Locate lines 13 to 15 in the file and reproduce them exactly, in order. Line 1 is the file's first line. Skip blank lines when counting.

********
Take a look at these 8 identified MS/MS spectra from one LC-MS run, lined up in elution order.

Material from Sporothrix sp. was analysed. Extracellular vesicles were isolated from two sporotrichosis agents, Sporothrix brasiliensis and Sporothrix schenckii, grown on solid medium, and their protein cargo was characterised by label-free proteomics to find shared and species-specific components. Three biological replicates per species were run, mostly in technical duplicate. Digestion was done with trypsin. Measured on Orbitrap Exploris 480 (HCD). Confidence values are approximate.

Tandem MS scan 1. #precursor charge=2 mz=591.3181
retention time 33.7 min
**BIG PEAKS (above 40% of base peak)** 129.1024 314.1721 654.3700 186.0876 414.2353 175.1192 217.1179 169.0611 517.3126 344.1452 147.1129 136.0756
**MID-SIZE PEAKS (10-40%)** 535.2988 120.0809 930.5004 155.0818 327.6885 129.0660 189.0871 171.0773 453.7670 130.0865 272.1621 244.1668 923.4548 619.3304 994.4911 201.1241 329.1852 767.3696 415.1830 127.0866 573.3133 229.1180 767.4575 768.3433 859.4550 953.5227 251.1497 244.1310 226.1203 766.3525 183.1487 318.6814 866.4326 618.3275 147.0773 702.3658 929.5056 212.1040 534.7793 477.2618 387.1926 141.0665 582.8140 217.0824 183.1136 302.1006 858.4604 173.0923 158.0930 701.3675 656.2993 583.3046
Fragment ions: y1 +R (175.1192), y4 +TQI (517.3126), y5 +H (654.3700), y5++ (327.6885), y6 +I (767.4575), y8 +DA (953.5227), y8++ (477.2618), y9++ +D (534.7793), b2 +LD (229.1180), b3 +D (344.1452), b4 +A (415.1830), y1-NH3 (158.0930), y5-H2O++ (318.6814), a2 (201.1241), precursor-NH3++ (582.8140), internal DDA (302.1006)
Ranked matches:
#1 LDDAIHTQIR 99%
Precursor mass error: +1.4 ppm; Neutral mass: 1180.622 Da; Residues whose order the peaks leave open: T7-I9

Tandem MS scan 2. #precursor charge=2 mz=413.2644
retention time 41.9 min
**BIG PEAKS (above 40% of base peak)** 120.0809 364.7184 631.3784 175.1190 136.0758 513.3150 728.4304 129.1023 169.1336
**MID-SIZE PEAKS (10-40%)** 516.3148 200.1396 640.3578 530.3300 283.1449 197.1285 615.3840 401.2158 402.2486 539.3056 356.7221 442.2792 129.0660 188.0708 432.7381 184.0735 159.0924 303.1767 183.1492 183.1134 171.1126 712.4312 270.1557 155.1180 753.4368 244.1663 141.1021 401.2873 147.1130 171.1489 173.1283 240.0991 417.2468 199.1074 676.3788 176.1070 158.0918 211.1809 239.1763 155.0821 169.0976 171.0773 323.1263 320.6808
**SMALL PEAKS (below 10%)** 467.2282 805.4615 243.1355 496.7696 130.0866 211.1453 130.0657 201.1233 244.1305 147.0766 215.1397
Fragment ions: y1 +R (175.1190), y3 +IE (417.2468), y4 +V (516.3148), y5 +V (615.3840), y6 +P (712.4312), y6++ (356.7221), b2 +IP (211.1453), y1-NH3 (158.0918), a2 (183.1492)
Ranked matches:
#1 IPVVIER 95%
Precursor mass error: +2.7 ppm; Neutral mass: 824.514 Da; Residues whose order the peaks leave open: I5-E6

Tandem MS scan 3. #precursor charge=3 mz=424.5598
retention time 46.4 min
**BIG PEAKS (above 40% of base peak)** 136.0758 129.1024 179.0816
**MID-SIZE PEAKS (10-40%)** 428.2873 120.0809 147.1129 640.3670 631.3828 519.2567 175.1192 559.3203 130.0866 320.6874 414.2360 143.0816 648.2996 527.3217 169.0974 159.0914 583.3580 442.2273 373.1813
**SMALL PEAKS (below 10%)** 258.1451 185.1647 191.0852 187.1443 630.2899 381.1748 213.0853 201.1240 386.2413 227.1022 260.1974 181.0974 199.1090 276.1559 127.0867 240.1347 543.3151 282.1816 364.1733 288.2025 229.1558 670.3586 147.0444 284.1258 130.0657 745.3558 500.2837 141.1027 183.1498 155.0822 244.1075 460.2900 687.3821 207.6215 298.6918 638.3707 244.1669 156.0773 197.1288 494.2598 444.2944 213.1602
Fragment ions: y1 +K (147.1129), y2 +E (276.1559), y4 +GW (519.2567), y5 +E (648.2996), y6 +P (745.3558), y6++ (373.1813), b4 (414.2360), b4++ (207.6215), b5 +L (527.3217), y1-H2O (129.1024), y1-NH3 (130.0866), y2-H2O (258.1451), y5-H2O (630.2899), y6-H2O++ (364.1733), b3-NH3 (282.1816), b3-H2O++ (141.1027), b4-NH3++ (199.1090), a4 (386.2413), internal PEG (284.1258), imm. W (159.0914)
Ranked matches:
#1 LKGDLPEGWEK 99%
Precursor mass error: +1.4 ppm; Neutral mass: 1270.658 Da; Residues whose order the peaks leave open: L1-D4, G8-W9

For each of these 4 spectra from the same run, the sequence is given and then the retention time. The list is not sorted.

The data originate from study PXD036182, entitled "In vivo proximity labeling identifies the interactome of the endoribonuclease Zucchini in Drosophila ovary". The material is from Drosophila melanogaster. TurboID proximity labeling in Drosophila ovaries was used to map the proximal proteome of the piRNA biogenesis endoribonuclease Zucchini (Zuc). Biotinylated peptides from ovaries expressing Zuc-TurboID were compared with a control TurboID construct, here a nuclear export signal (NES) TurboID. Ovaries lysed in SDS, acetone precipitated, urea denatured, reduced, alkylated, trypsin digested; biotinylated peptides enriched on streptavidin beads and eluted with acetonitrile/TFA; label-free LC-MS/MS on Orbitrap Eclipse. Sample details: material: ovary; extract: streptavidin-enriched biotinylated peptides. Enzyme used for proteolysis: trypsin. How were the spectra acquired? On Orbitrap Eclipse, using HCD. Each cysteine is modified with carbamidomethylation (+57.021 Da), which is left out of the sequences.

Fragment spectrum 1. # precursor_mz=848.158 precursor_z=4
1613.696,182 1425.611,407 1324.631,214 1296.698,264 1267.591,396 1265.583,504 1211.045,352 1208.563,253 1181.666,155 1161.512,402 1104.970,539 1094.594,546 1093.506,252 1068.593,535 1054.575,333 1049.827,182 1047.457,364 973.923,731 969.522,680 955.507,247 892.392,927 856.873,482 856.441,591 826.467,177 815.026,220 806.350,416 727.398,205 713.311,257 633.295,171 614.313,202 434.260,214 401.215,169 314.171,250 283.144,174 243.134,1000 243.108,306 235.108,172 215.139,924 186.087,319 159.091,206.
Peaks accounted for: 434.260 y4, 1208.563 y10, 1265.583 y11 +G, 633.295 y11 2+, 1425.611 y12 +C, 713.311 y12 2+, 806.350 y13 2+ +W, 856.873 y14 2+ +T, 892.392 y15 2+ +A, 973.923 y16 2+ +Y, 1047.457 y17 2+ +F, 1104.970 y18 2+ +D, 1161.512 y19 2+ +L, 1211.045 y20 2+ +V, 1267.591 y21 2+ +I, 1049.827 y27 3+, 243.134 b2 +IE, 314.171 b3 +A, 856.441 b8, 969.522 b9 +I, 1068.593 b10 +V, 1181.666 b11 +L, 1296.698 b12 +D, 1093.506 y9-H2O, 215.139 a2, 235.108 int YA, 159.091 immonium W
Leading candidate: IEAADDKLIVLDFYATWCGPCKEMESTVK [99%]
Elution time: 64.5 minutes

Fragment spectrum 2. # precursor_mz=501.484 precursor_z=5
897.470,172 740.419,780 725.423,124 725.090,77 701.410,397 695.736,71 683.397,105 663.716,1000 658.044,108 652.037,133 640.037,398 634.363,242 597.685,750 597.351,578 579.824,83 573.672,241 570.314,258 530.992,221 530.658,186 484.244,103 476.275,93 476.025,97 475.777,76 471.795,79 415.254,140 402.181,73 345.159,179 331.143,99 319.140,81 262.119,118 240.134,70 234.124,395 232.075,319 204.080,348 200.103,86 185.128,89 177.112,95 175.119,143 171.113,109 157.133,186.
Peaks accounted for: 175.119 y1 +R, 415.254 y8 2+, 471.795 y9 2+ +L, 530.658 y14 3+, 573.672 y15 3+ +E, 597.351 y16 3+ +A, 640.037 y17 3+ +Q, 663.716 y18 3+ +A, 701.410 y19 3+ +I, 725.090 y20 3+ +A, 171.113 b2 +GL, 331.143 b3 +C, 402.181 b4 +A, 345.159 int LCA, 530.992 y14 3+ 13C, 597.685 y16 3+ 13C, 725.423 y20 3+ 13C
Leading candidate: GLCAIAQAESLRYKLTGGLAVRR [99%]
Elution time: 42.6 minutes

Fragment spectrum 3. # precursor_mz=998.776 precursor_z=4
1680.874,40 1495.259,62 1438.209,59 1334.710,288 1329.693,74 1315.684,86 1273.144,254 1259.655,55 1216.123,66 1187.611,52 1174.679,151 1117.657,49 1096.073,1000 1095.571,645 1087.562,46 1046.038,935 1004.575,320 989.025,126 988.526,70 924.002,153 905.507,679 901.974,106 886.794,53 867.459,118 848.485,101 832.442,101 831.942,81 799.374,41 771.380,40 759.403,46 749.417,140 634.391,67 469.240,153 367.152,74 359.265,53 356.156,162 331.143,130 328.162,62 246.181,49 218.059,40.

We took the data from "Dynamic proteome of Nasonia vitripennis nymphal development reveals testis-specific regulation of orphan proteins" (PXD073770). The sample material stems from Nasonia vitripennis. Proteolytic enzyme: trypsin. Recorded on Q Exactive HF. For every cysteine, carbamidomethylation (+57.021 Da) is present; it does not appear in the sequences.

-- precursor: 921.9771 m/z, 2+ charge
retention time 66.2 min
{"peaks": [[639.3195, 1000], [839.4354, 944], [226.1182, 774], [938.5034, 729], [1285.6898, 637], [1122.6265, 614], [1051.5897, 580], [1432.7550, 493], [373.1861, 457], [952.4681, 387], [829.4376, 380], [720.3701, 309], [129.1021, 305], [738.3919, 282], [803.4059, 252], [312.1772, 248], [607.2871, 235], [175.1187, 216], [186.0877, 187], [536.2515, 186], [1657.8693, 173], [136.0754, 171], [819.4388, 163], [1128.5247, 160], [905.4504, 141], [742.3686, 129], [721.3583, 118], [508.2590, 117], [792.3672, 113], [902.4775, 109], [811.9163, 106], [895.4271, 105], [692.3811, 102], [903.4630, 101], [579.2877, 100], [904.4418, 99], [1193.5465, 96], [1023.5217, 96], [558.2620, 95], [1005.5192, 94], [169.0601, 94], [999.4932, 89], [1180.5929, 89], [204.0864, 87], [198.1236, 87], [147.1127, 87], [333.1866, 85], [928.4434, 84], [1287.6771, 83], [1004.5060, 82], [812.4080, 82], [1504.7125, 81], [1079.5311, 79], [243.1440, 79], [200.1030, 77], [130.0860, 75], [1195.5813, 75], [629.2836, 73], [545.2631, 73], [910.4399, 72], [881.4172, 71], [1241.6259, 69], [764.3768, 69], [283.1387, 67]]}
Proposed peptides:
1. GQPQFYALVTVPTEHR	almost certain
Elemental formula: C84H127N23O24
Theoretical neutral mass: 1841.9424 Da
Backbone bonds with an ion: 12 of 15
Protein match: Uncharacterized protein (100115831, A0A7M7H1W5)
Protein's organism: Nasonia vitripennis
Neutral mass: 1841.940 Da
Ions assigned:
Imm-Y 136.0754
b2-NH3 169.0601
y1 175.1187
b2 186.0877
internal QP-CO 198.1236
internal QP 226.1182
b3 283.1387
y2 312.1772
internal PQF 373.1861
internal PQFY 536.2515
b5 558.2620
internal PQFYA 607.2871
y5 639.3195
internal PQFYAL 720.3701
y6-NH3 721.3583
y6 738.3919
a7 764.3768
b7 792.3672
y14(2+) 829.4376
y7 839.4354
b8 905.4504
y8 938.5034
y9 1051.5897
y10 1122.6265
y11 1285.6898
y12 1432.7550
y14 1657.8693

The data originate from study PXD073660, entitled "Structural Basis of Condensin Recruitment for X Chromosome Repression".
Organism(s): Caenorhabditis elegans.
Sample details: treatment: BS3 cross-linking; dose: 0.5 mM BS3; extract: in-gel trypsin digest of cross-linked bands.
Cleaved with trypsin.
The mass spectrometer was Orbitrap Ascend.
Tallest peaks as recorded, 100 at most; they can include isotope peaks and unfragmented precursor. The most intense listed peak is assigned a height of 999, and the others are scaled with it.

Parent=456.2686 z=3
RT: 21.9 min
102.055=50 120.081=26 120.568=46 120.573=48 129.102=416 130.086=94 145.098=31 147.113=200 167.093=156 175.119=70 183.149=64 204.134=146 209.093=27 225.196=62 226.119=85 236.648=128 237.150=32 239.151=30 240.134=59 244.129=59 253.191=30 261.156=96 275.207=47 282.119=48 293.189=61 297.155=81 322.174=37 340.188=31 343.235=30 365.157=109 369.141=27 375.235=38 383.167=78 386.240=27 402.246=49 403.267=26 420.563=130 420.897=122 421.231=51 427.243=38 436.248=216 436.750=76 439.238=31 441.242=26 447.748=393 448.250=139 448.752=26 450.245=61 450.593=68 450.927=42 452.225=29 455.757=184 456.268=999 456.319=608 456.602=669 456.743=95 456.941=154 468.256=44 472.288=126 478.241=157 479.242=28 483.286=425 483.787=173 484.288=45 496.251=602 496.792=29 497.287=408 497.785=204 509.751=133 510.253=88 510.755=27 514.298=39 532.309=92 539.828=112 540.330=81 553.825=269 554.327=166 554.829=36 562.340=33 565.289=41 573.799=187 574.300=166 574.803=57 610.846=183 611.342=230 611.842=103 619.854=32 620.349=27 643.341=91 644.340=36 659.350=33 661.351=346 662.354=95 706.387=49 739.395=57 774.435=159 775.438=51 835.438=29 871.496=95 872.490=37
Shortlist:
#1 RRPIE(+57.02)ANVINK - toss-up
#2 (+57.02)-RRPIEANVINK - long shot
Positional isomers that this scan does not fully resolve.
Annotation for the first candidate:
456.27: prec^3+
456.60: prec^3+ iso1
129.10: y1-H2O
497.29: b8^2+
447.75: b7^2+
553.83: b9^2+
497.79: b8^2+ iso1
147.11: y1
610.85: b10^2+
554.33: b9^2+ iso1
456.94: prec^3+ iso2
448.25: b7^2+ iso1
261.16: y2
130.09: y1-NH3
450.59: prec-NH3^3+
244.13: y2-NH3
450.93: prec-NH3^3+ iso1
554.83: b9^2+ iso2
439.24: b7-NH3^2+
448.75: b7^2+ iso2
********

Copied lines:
**BIG PEAKS (above 40% of base peak)** 120.0809 364.7184 631.3784 175.1190 136.0758 513.3150 728.4304 129.1023 169.1336
**MID-SIZE PEAKS (10-40%)** 516.3148 200.1396 640.3578 530.3300 283.1449 197.1285 615.3840 401.2158 402.2486 539.3056 356.7221 442.2792 129.0660 188.0708 432.7381 184.0735 159.0924 303.1767 183.1492 183.1134 171.1126 712.4312 270.1557 155.1180 753.4368 244.1663 141.1021 401.2873 147.1130 171.1489 173.1283 240.0991 417.2468 199.1074 676.3788 176.1070 158.0918 211.1809 239.1763 155.0821 169.0976 171.0773 323.1263 320.6808
**SMALL PEAKS (below 10%)** 467.2282 805.4615 243.1355 496.7696 130.0866 211.1453 130.0657 201.1233 244.1305 147.0766 215.1397